boat,” says Phill Abbot, “which is what we do when we carry out refits. It’s got to look in keeping.” So the pair went to the former Hudson yard to look at finished boats, and even inspected a few which happened to be passing through Braunston.
The result is very similar to what you might have expected from a Hudson-built boat. The fit-out uses oak, with a floor of matching Karndean.
The layout is standard and works hard to fit in everything you need in a relatively short space. So the saloon is at the front, followed by the galley. Between the two there’s a breakfast bar; there was no room for a full dinette, but this still gives somewhere to sit and eat. The shower room comes next and is fairly generous in size. The cabin is at the back with the engine room beyond. This has been designed as a two-person boat. David says that since their children have grown up they’re much too embarrassed to go on holiday with their parents! A set of ladder steps leads from the tug deck into the boat, and there’s a sliding hatch above the doors to make access easier. On one side there’s a dark tiled hearth with a small Valor Willow stove, chosen because the Trimbles wanted something that wasn’t too big.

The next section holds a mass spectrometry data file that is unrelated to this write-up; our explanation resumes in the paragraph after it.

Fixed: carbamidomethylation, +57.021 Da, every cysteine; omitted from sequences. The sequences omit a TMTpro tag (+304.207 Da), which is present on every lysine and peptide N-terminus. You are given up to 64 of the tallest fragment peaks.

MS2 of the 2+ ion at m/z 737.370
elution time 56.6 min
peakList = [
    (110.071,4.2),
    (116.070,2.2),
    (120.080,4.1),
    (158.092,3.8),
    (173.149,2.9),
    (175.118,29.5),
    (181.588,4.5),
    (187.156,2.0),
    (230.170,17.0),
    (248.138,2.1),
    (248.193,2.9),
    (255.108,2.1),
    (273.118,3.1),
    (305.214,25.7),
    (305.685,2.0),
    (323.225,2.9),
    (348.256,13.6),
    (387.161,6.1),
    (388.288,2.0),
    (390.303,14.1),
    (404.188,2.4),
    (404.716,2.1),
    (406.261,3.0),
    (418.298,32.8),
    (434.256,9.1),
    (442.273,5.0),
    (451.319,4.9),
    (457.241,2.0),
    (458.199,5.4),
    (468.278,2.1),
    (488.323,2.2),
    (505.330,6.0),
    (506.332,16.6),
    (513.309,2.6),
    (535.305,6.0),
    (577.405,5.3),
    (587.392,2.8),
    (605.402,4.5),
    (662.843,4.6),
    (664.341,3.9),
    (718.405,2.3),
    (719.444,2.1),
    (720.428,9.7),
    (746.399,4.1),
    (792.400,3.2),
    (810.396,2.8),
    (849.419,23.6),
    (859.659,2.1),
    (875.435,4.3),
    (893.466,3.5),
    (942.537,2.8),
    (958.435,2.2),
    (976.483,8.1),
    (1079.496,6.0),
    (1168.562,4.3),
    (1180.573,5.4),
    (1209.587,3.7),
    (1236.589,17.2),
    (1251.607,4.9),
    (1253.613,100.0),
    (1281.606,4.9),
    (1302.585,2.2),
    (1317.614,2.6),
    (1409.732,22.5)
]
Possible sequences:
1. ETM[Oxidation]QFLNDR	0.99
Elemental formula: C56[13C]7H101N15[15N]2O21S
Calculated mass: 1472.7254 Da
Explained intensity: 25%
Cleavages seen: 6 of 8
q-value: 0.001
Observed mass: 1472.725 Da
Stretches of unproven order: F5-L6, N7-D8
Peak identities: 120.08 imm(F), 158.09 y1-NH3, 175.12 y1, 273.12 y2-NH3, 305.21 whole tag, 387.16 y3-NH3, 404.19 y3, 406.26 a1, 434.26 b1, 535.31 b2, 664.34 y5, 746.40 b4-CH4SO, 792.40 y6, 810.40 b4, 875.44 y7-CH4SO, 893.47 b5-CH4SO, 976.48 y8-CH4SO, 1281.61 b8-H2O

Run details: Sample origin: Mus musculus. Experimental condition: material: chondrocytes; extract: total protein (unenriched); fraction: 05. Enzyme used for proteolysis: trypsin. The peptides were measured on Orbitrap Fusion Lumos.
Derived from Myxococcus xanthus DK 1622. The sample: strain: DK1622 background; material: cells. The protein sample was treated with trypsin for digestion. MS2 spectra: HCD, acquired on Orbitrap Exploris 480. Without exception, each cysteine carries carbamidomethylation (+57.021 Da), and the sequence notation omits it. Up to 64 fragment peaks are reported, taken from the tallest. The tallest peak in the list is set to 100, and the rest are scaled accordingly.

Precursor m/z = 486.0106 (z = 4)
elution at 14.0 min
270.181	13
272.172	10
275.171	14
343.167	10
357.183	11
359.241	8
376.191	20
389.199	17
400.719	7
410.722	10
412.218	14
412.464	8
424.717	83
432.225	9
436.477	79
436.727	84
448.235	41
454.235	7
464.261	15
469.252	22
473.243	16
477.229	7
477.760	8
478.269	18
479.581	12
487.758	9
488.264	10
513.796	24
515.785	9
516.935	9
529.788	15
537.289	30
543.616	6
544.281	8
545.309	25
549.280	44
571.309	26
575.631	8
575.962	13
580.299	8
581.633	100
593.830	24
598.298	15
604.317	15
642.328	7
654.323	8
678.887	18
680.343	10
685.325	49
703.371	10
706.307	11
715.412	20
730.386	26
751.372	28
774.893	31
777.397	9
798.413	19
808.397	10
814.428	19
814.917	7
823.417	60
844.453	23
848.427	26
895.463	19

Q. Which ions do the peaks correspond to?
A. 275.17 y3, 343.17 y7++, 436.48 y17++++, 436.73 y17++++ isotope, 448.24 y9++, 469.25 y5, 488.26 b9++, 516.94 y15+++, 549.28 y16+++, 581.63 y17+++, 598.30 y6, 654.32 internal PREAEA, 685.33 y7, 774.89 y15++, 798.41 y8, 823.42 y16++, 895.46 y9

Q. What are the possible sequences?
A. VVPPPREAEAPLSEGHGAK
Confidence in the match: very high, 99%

On the other, there’s a glazed unit topped by a shelf which runs down the side of the boat to a set of shelves. The flat-screen TV is mounted on a bracket, so it can be angled out or tucked away. The steps themselves can be moved out of the way, to give access to the undertug-deck storage. There’s a lot of space down here because it extends more than three feet.
A pair of comfortable captain’s chairs provide somewhere to relax and were one of Daphne Trimble’s must-have items.
There are a couple of stools at the breakfast bar, which divides the saloon from the galley. There’s also access on this side to the washing machine, which sits in what would otherwise be a dead corner.